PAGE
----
• When it comes to removal and protection orders in cases of VAW, if a woman reports violence and asks for the removal of her partner from the house, she carries the risk of being accused to cause significant damage to her children and her family. Law enforcement authorities may suspect that her accusations are false, having no other purpose than to punish her partner. Consequently, she will be discouraged from reporting domestic violence to authorities.(4)

Similar to Gardner’s work, Pillon will create a generation of mothers and children abused psychologically and physically, forced to continue seeing their violent fathers and partners.

VAW in practice

The Italian government is acting in a way that far from combatting VAW, reaffirms patriarchal norms and considers women to be solely devoted to maternity, without having any rights and freedoms.(5)
There is a worrying lack of knowledge among politicians and an unwillingness to understand the causes of VAW in Italy, which is considered to be a “women’s only business”. VAW is a serious problem in Italy; according to EURES data(6), in the first ten months of 2017, 114 women have been killed, which means that more than one woman is killed every three days. 3,000 women have been killed in Italy since 2000, and thousands more have from suffered domestic abuse or stalking by men. Only 8.7 % of violent episodes were reported to the police.(7)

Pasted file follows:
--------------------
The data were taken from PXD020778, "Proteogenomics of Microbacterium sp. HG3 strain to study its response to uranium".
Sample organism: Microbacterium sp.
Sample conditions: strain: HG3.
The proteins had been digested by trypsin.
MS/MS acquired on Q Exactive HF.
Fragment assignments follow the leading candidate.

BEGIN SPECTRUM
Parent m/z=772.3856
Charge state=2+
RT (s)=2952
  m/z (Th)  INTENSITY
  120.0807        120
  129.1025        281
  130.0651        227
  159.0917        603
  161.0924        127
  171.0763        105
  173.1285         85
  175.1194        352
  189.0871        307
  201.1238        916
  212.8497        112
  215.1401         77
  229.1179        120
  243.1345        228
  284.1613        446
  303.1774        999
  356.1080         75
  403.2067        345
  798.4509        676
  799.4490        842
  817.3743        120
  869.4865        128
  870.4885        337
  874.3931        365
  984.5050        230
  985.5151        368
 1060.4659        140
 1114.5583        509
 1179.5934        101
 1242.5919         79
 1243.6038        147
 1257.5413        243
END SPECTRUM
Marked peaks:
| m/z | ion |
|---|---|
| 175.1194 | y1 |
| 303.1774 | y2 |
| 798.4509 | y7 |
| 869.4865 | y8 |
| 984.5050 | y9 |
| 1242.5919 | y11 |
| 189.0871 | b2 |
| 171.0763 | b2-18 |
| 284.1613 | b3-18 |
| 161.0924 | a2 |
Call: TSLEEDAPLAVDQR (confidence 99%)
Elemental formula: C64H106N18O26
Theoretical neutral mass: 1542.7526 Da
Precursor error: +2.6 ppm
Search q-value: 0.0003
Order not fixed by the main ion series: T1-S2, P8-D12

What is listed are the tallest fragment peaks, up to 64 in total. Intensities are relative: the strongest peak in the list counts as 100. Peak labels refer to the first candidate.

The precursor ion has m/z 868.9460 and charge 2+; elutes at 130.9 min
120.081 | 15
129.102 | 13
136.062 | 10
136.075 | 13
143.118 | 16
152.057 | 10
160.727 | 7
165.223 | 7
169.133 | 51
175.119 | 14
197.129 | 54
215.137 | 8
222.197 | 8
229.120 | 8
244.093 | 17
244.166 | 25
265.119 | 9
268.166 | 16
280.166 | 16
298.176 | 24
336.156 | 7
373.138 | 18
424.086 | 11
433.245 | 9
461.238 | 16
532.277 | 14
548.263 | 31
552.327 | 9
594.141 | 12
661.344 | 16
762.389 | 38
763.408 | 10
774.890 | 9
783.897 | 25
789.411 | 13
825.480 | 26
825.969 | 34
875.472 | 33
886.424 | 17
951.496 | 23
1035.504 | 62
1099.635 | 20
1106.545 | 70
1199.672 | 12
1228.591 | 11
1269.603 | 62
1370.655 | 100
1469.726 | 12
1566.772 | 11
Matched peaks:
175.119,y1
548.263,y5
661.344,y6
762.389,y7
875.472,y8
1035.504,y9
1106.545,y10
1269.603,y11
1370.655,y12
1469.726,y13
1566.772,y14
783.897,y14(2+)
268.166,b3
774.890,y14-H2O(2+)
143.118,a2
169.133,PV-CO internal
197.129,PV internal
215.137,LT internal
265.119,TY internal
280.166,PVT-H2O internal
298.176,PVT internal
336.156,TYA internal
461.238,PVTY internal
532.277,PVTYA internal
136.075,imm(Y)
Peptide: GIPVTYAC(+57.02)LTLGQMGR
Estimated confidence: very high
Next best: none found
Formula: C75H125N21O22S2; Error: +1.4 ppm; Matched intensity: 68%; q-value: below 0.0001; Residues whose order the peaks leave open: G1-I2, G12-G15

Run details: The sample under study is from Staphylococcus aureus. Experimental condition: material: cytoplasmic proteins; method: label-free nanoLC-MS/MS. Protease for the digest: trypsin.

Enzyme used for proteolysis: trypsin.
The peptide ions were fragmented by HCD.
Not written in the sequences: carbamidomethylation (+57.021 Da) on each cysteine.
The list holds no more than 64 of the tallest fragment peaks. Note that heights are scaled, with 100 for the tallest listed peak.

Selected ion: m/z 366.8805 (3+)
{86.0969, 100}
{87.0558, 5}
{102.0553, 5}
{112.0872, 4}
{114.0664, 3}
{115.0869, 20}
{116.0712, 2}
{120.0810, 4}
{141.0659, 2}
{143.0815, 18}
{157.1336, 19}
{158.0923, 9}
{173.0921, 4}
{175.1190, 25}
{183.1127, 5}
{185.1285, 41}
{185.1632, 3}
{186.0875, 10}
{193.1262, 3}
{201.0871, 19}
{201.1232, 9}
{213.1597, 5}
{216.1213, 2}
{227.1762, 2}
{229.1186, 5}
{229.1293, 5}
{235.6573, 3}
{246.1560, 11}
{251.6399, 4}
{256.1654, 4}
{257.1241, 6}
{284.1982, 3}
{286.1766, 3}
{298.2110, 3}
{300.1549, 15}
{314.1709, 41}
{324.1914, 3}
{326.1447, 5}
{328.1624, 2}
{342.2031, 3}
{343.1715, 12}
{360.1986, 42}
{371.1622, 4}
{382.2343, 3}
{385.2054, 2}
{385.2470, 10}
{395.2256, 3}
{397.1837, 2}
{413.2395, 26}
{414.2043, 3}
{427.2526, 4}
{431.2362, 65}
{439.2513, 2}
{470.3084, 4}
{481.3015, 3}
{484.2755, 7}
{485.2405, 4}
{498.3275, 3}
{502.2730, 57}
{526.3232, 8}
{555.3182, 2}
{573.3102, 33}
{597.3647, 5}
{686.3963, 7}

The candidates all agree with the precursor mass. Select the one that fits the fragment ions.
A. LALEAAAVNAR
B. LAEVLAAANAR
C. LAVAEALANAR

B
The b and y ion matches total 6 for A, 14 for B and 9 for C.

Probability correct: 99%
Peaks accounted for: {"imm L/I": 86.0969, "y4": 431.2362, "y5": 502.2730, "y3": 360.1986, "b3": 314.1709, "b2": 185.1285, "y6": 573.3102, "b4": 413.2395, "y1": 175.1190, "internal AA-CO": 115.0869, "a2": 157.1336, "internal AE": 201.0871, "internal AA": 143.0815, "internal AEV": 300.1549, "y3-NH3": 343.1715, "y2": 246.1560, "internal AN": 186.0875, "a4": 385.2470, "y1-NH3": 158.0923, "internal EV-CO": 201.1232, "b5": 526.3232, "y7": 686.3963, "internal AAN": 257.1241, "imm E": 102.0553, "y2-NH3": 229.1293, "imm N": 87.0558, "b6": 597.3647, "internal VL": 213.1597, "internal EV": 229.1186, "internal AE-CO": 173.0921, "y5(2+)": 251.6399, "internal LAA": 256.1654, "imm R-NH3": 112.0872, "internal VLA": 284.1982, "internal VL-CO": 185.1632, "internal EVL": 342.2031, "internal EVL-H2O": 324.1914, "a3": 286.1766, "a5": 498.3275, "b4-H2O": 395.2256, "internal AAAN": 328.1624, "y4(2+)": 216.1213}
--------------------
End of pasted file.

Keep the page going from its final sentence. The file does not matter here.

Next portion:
Overall, the aforementioned bill denies the problem of domestic violence and femicide. The provision of the compulsoriness of mediation in the case of an abusive relationship is in conflict with the Istanbul Convention, since it cannot be applied to a situation of domestic violence. Under such circumstances violence between the two spouses may escalate and culminate in femicide.

What the new government should be aware of is that VAW remains a widespread phenomenon in Italy, its underestimation and impunity for perpetrators of VAW offences, often leading to femicide. Even though there is proof of the fact that domestic violence persists, a large number of women have been murdered by their current or former partners, because no preventive measures were undertaken. Consequently, women give up on reporting intimate partner violence, because they believe they will not be taken seriously by authorities. This serious phenomenon manifested mainly in the domestic sphere remains largely invisible and underreported, as around 93 per cent of victims, mostly financially dependent on the perpetrators, do not report domestic violence to the police.